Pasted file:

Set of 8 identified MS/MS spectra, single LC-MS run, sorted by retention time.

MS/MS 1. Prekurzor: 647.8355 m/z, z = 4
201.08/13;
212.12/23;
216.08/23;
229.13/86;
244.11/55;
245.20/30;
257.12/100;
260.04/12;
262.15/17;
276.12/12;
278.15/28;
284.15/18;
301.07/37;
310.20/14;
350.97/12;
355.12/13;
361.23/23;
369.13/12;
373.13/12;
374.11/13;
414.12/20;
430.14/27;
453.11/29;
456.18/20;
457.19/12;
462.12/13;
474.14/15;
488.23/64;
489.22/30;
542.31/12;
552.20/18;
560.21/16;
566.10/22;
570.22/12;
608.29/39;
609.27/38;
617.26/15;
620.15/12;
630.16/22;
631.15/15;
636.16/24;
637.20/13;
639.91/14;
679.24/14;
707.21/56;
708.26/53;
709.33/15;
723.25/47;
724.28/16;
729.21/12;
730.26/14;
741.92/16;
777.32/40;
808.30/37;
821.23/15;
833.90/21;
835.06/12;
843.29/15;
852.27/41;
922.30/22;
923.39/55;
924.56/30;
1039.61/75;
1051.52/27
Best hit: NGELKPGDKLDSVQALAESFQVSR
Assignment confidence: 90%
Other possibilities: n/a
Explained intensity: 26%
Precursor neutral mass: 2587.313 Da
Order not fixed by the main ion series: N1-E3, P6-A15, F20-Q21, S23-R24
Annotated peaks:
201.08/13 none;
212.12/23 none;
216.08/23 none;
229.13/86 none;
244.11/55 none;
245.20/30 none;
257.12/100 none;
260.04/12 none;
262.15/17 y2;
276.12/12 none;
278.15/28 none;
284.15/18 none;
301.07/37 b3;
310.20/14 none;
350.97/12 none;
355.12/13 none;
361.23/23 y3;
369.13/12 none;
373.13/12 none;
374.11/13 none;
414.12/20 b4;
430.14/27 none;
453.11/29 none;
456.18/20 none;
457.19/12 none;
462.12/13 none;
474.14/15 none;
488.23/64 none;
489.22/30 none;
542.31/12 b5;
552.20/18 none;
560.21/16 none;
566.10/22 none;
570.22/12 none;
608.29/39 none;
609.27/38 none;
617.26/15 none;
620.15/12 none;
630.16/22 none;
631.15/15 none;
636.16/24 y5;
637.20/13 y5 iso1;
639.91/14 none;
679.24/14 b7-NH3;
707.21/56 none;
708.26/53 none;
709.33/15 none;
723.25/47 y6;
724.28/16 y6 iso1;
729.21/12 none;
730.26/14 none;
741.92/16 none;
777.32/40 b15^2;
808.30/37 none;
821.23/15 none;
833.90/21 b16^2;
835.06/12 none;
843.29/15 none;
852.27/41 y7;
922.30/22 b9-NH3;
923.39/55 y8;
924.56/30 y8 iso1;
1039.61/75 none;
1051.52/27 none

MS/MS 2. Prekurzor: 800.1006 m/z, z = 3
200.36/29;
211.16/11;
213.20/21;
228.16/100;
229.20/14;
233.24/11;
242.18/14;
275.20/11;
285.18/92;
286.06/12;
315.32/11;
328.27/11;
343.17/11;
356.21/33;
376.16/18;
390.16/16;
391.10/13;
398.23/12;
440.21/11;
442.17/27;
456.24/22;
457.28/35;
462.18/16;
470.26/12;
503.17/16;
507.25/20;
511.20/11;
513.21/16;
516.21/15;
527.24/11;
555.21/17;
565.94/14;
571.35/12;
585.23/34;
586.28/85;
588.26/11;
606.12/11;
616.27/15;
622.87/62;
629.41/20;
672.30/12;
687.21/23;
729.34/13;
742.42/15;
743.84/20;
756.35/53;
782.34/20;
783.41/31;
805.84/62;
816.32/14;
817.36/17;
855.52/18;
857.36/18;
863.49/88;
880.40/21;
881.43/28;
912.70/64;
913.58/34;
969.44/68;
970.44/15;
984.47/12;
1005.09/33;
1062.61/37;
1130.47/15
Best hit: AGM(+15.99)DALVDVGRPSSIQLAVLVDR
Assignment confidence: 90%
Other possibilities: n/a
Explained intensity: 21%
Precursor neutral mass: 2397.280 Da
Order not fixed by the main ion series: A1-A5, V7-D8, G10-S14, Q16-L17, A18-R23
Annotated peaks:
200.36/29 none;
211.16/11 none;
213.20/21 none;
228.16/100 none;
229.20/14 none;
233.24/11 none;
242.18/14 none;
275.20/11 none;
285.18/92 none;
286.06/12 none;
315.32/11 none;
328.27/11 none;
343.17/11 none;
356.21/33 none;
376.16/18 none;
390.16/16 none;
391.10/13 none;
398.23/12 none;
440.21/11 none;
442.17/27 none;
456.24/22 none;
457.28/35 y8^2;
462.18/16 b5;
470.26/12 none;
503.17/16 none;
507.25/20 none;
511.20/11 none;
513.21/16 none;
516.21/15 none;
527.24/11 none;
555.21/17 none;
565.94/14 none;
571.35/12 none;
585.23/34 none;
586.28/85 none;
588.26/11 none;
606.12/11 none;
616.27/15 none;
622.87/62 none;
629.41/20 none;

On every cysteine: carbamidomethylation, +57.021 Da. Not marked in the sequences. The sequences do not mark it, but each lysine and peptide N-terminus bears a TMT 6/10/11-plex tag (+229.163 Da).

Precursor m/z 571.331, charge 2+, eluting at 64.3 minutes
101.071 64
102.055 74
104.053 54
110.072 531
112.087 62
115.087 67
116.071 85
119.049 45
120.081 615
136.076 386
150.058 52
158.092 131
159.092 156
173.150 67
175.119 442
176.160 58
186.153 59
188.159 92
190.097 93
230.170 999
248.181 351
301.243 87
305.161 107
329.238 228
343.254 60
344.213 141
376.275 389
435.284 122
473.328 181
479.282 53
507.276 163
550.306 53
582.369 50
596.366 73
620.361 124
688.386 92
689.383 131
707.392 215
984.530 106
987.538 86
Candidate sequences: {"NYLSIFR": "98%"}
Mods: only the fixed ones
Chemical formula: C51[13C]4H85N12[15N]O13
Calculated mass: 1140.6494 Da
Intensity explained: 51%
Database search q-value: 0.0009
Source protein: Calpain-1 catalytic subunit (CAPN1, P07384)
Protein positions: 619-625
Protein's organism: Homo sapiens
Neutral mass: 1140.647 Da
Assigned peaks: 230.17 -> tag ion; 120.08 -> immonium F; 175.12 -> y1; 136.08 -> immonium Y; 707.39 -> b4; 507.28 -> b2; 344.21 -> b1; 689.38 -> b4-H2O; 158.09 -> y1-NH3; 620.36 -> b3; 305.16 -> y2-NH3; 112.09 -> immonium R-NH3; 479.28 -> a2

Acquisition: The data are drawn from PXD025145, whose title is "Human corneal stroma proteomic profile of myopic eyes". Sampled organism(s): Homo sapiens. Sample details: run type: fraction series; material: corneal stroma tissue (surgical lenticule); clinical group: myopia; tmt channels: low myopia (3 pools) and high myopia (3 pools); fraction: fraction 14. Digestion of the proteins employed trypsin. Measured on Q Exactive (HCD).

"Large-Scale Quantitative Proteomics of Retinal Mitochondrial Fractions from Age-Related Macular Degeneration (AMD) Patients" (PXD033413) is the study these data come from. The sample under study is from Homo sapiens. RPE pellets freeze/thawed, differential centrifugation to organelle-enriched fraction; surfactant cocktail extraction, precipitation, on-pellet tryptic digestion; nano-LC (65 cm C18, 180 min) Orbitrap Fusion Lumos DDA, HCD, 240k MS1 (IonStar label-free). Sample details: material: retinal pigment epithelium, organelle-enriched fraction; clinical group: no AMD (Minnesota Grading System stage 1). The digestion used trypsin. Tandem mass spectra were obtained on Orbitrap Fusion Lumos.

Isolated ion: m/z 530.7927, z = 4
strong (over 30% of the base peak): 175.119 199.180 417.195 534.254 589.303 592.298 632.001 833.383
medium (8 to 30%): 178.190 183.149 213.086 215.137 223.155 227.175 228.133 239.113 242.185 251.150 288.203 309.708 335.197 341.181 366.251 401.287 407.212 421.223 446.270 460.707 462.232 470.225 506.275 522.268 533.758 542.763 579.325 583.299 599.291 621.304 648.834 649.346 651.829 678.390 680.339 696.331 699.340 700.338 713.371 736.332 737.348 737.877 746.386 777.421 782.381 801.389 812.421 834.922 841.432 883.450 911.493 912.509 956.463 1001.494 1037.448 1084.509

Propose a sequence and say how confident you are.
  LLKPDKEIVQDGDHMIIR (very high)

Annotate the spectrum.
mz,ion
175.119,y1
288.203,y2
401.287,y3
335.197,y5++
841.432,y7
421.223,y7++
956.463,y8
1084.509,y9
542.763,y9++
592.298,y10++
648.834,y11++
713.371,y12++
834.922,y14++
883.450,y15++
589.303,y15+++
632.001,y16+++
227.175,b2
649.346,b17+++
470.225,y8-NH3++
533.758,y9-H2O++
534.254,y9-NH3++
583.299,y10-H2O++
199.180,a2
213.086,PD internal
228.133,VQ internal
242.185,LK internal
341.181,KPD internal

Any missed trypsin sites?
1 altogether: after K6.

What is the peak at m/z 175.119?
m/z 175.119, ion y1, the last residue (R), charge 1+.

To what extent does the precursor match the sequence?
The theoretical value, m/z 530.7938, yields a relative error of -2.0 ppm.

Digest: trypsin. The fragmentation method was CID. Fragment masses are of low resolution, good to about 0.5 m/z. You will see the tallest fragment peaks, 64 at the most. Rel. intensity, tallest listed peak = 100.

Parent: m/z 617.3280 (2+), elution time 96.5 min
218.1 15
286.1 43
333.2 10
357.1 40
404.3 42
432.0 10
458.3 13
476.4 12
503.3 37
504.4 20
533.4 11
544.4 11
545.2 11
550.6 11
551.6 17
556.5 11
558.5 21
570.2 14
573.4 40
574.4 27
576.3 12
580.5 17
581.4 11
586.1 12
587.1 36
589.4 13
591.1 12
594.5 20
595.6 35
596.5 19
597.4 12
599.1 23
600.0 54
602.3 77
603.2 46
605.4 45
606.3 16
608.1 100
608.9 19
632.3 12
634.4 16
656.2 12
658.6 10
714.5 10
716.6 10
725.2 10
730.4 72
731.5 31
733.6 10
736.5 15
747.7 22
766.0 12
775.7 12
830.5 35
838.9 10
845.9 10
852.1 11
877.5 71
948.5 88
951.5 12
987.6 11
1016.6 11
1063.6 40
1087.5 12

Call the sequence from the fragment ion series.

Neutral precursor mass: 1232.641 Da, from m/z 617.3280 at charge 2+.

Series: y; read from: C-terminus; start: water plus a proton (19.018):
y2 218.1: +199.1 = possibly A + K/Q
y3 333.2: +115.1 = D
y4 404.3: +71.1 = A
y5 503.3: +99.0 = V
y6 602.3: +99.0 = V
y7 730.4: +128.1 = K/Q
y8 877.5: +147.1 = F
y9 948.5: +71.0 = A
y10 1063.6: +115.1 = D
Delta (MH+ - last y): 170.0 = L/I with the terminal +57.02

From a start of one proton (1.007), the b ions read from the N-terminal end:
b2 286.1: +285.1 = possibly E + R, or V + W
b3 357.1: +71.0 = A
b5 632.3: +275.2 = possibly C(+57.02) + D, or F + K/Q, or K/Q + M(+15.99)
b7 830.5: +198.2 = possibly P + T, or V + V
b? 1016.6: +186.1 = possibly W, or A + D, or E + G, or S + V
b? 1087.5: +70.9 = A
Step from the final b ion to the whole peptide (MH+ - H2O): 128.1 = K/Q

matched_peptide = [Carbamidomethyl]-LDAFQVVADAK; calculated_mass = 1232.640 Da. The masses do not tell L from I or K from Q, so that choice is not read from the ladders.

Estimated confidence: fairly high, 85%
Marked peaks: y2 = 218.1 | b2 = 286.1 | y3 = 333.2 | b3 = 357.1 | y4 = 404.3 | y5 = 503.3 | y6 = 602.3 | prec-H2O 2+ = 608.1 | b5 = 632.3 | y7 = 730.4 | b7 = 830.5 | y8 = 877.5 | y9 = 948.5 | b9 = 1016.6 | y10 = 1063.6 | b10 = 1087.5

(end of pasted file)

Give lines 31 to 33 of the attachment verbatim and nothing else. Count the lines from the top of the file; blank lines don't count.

489.22/30;
542.31/12;
552.20/18;